Guest article by Abigail Kain

Exercise is one of the pillars of good health — one with wide-ranging benefits that include increased strength, enhanced metabolism and improved mental health. One reason exercise is so beneficial is because it affects the body’s secretion of hormones. And as pointed out in our previous post on How Hormones Impact Your Body Shape, these chemical messengers play a powerful role in bodily processes, like regulating metabolism and controlling glucose levels. This is why hormonal changes can result in weight issues, improvements in mood, and increased risk of medical conditions such as diabetes.

That, in a nutshell, explains the exercise-hormone connection: Exercise causes hormonal changes that, for the most part, impact one’s body positively. The study Cardio Exercise and Strength Training Affect Hormones Differently is just one of several studies that confirm said link. In the study, University of Copenhagen researchers found out that endurance training spurs on an increase in the production of the metabolic hormone FGF21, whose metabolic benefits have a positive impact on obesity, diabetes, and metabolic disorders such as Gaucher disease, and Hunter syndrome.


Another study, the recently published ‘Hormonal Regulation of the Positive and Negative Effects of Exercise on Bone’, found out that exercise can stimulate the secretion of growth factor-1 and similar hormones that promote both bone formation and bone health — but only in conjunction with a healthy diet with plenty of calcium and vitamin D supplementation. Then, on top of both studies, there is plenty of evidence that point to exercise enhancing the production of endorphins, naturally occurring painkillers and mood boosters that cause the runner’s high.

Exercise is also known for stimulating the release of the hormones dopamine, norepinephrine, and serotonin. All of these chemicals play a vital role in regulating mood, with a boost in serotonin, in particular, linked to boosts in mood and wellbeing. In contrast, low serotonin levels can make one feel anxious or irritable, impulsive or fatigued, and even depressed. Fortunately, exercise can naturally boost serotonin production. A Healthline guide on boosting serotonin details how aerobic training, like jogging and biking, stimulates the release of the amino acid tryptophan into the bloodstream, allowing more of it to reach the brain. Once there, tryptophan triggers the production of more serotonin, allowing it to work its magic and potentially improve one’s mental health.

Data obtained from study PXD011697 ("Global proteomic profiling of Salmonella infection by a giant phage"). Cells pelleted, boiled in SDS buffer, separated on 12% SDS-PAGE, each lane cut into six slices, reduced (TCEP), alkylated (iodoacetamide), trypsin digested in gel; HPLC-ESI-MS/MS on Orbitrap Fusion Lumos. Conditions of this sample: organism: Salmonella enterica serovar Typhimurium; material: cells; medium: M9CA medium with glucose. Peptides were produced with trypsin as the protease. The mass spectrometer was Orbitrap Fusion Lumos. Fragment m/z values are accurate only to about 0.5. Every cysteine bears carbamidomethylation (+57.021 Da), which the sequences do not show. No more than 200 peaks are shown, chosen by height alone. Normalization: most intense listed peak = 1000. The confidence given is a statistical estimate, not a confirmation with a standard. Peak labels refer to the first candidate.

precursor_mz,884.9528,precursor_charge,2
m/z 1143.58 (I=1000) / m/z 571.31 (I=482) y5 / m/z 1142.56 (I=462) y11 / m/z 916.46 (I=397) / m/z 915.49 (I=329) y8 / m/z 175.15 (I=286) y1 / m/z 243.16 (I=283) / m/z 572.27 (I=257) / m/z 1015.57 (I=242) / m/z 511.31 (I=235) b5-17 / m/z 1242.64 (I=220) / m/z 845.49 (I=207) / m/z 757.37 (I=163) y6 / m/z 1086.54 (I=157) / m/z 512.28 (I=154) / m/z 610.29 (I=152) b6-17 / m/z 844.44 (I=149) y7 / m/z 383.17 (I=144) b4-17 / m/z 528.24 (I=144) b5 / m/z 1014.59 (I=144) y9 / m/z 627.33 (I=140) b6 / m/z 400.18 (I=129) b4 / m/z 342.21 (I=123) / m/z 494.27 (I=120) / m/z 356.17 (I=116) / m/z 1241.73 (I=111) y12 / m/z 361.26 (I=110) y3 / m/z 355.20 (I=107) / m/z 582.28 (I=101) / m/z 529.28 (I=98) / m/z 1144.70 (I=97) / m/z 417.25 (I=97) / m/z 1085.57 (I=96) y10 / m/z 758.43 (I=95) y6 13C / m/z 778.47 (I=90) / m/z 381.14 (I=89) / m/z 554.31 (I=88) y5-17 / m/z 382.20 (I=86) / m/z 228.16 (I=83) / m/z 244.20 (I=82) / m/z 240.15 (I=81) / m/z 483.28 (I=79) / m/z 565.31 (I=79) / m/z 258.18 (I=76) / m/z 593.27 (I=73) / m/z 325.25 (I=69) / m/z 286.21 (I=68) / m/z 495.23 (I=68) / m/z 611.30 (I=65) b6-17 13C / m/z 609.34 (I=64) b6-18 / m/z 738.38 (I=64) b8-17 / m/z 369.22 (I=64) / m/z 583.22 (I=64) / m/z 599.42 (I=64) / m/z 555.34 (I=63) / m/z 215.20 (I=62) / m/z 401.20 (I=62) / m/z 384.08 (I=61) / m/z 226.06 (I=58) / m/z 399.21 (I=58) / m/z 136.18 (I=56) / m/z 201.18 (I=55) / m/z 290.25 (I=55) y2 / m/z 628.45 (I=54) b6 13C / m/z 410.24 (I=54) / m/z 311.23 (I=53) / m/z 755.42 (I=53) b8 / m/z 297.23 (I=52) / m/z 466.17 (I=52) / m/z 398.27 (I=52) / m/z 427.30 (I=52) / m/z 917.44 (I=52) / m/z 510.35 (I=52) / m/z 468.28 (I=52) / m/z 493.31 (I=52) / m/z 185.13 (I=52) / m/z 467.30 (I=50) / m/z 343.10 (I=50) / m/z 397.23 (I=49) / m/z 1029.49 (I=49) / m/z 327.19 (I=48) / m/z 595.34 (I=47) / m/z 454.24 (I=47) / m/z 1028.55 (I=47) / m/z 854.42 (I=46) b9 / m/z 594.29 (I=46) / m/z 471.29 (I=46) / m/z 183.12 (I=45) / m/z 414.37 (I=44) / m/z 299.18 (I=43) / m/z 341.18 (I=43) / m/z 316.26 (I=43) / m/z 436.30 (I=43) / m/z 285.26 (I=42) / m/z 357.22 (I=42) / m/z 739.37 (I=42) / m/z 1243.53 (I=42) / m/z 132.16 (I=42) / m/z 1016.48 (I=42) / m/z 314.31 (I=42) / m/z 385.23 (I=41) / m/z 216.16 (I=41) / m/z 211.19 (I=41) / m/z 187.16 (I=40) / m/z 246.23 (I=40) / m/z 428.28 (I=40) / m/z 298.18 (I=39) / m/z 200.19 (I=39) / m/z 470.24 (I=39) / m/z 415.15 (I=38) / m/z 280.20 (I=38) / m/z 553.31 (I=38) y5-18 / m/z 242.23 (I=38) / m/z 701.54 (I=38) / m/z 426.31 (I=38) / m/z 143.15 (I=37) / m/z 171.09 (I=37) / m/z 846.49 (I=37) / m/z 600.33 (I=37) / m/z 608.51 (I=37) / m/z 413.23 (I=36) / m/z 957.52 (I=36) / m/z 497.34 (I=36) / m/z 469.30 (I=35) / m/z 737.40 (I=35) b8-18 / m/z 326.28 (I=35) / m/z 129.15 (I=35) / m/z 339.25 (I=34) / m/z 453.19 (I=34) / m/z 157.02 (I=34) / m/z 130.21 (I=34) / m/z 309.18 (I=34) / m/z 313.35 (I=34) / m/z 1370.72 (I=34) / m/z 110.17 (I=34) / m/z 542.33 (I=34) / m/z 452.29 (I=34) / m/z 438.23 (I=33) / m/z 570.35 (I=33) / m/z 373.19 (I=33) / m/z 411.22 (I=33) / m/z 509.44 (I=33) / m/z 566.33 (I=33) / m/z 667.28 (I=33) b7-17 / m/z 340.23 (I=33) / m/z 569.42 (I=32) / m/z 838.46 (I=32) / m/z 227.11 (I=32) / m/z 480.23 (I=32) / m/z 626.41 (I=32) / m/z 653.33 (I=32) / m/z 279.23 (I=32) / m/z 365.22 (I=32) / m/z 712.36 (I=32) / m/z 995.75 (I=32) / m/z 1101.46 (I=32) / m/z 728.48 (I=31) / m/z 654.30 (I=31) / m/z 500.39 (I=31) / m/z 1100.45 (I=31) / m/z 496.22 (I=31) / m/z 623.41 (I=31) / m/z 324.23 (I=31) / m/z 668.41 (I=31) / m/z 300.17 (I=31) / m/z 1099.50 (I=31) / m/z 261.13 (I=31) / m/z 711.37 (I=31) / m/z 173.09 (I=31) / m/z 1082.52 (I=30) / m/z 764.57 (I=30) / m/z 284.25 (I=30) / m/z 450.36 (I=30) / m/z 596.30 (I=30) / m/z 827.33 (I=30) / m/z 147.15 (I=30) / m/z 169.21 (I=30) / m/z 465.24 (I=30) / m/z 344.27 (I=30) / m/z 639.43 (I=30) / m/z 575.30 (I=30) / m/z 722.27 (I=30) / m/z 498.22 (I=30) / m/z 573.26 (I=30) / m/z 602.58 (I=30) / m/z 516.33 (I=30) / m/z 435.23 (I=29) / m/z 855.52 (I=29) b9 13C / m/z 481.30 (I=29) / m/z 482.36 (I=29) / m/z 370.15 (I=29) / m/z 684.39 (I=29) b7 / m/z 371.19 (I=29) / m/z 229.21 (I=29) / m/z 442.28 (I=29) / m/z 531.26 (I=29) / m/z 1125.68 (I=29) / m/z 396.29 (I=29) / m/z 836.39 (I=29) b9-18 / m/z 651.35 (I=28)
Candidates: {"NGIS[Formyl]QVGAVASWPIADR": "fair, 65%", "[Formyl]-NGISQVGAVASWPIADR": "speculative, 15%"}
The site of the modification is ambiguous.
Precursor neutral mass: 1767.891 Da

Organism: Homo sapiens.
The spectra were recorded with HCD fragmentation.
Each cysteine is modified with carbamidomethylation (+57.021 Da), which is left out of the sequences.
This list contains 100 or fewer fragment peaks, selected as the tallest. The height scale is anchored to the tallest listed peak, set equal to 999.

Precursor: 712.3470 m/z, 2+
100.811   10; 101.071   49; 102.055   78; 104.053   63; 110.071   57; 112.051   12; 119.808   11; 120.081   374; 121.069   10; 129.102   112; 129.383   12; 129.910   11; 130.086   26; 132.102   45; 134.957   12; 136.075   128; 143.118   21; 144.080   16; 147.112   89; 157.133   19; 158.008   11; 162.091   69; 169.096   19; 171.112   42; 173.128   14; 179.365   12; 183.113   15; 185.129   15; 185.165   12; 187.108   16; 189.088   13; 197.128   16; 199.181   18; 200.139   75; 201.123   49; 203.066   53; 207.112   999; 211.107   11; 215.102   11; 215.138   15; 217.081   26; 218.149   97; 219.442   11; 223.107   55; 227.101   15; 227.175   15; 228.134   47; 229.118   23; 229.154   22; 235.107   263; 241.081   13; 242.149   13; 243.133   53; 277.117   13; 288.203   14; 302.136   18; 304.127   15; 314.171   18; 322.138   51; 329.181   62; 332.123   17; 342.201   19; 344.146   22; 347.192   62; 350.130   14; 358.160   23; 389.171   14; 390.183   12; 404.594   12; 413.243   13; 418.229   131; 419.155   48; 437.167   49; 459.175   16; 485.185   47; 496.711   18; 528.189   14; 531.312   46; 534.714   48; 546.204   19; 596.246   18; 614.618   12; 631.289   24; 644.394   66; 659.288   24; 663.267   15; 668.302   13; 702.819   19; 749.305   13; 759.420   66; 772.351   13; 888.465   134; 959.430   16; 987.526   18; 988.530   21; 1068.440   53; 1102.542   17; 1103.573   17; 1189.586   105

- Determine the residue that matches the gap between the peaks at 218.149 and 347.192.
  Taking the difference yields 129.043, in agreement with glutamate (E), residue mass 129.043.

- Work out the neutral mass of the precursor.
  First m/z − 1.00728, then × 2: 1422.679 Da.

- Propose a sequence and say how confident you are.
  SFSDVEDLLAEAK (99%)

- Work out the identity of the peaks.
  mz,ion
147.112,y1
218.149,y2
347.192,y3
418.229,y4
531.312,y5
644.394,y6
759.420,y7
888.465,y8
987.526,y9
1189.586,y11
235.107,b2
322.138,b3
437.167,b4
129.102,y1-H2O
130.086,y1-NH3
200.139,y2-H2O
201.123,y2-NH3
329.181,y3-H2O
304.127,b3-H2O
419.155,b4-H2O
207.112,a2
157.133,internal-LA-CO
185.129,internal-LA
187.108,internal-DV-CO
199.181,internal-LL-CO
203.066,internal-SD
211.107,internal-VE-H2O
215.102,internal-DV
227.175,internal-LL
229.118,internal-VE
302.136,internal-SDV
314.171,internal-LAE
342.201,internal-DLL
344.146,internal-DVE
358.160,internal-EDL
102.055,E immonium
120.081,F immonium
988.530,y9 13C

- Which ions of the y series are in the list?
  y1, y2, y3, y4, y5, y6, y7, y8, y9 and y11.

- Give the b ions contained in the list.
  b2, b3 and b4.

In addition, exercise affects the production of cortisol, a hormone that regulates metabolism, controls blood sugar levels, and helps with memory formulation. More importantly, cortisol is also known as the flight-or-fight hormone, which means too much can lead to a state of continued anxiety, or even stress — to the point of compromising one’s mental health. Curiously, something as simple as deep breathing makes a considerable impact already. Pain Free Working’s feature on breathing exercises notes how it’s a great way to reduce stress, as it releases tension in the head, chest and the rest of the body. On a chemical level, easy breathing exercises like the Lion’s Breath and harder ones such as HITT suppress cortisol production, in turn relaxing the body and lowering its stress levels.

Exercise is now even being linked to more neurological benefits, notably memory restoration. Research published in Nature Medicine posit that the hormone called irisin, which is exercise-induced, can improve memory and stave off memory loss. It isn’t conclusive just yet, but the evidence is overwhelming that there is, indeed, a link between exercise and hormones. And that’s all the more reason to start (or keep) exercising.

Exclusively for by Abigail Kain